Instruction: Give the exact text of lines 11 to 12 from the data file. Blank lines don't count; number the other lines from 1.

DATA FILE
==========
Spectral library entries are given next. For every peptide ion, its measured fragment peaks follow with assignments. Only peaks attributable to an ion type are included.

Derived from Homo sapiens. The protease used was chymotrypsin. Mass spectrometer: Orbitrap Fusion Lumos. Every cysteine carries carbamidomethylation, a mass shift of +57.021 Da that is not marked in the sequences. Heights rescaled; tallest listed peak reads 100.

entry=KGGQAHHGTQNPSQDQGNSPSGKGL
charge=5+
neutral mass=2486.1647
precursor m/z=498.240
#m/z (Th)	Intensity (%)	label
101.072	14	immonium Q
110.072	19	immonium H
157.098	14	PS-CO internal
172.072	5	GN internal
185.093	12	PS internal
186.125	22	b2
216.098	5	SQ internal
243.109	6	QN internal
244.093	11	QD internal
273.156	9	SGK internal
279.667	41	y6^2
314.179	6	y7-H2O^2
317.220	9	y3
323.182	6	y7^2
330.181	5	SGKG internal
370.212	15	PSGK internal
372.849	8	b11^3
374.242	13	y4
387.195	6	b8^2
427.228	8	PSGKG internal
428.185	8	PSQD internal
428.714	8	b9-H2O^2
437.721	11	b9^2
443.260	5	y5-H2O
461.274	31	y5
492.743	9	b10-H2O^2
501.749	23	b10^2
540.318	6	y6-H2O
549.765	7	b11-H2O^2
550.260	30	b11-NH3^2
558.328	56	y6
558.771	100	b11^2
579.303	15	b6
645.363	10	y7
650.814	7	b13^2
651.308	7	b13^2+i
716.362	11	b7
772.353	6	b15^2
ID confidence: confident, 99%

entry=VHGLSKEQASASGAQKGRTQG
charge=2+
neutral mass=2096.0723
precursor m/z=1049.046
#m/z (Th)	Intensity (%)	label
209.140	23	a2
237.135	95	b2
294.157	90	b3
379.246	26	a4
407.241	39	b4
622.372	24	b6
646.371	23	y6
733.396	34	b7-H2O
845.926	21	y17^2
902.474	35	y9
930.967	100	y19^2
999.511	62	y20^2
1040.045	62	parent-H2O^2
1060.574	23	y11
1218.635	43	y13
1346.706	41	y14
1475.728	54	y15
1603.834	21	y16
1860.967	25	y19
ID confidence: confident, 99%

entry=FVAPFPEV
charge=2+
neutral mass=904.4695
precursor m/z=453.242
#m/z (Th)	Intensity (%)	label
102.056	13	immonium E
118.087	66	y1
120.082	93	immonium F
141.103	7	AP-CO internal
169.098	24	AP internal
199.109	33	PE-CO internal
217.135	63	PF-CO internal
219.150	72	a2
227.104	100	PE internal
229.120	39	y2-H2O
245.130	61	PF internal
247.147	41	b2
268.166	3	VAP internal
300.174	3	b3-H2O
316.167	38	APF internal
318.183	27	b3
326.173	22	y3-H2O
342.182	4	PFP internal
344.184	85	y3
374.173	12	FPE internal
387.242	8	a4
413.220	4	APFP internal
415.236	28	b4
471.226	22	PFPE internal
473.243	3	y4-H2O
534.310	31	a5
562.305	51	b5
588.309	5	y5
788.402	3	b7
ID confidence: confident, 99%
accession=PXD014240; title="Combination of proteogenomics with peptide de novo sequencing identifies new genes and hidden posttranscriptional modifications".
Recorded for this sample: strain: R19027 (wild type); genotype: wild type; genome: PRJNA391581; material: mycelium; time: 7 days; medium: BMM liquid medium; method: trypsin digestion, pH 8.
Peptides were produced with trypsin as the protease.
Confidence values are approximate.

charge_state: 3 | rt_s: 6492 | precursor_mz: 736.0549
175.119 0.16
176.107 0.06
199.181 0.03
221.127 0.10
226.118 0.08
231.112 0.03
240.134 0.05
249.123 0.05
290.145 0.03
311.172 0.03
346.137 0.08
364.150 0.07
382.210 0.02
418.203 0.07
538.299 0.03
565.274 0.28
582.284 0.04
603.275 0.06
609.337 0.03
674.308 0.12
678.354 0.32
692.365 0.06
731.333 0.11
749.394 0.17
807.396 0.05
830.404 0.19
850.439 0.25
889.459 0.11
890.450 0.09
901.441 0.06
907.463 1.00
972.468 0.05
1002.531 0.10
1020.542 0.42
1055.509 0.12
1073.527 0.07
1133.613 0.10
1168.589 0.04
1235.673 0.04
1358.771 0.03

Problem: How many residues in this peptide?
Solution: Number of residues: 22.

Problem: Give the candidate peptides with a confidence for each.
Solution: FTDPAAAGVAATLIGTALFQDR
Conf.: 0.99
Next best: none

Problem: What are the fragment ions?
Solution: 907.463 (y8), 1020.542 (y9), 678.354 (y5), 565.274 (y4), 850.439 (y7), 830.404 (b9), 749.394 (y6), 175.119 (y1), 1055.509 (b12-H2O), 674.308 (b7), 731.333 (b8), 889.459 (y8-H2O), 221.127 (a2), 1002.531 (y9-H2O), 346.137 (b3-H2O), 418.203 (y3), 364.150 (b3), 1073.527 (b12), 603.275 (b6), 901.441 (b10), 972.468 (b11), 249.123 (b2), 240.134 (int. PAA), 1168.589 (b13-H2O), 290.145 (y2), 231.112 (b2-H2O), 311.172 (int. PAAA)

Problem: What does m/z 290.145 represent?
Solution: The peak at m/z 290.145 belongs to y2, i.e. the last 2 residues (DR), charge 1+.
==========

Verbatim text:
172.072	5	GN internal
185.093	12	PS internal